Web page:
But the Study uses this fact to forward a naive argument that the One-State agenda effectively “lets Israel off the hook” because the settlements, the occupation, the Wall and all resulting injustices become, in the one state, matters to be resolved “through the political and legal processes of a single state, rather than [being considered] abuses committed by an occupying power…bound by the terms of the Fourth Geneva Convention and other international instruments”.

This argument defies all logic as it falsely assumes that a crime by a state within its borders is less likely to be punished under International Law because such a crime would be considered as “one of civil rights within a given country…[and] the rights and interests of the international community in cases of domestic discrimination are not equivalent to those attached to territories considered by the UN Security Council to be under foreign military occupation”.

The Study thus considers that the rule of the jungle within a state is to be tolerated because it is inherently a civic matter within that state and not answerable under International Law.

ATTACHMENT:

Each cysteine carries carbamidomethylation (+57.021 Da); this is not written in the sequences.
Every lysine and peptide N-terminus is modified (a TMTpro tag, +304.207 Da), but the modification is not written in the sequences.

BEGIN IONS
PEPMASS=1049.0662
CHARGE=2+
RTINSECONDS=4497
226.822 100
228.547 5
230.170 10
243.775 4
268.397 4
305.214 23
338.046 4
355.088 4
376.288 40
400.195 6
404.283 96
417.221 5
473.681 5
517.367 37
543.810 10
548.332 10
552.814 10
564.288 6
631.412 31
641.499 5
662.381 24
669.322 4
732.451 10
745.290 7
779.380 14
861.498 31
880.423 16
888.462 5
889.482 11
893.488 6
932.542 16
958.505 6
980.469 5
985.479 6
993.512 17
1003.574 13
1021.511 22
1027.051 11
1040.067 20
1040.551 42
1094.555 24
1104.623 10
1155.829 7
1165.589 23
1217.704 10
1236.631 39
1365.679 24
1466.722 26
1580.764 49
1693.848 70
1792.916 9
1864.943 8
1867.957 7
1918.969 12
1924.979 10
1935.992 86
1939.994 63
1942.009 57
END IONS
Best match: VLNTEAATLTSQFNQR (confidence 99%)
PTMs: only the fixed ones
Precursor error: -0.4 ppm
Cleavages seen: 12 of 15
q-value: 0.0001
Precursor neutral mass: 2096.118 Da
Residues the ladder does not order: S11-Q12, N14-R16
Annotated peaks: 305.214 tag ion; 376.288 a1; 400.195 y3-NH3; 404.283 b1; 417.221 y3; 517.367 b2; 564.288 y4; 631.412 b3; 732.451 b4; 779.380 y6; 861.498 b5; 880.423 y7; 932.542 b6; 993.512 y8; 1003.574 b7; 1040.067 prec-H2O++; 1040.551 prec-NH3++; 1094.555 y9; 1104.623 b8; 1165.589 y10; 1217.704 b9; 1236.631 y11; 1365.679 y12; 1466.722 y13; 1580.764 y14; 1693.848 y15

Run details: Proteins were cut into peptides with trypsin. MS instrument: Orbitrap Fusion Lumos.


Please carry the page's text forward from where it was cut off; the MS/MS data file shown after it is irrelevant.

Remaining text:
The Study also assumes that the One-State advocated by us is the same Zionist Apartheid State called Israel.
Antoine Raffoul


Antoine Raffoul is a Palestinian architect living and practising in London. He was born in Nazareth and was expelled with his whole family by the Zionist underground when they entered Haifa in April 1948. The family settled in Tripoli Lebanon. In 1968, Antoine received his university degree in Architecture in the United States. After a working period of 3 years in New York City, he moved to London in 1971. He is the Founder and Co-ordinator of 1948: Lest.We.Forget, a non-partisan and mutli-professional group campaigning for truth about Palestine. He can be reached at

An excellent meeting

Prime Minister Benjamin Netanyahu meeting with U.S. President Barack Obama at the White House on July 6, 2010
Two statesmen met in Washington on Tuesday who are looking smaller and smaller, who are taking smaller and smaller steps. They have decided not to decide, which in itself is a decision. When the chance of a two-state solution has long since entered injury time, they have decided on more extra time. Get ready for the binational state, or the next round of bloodletting.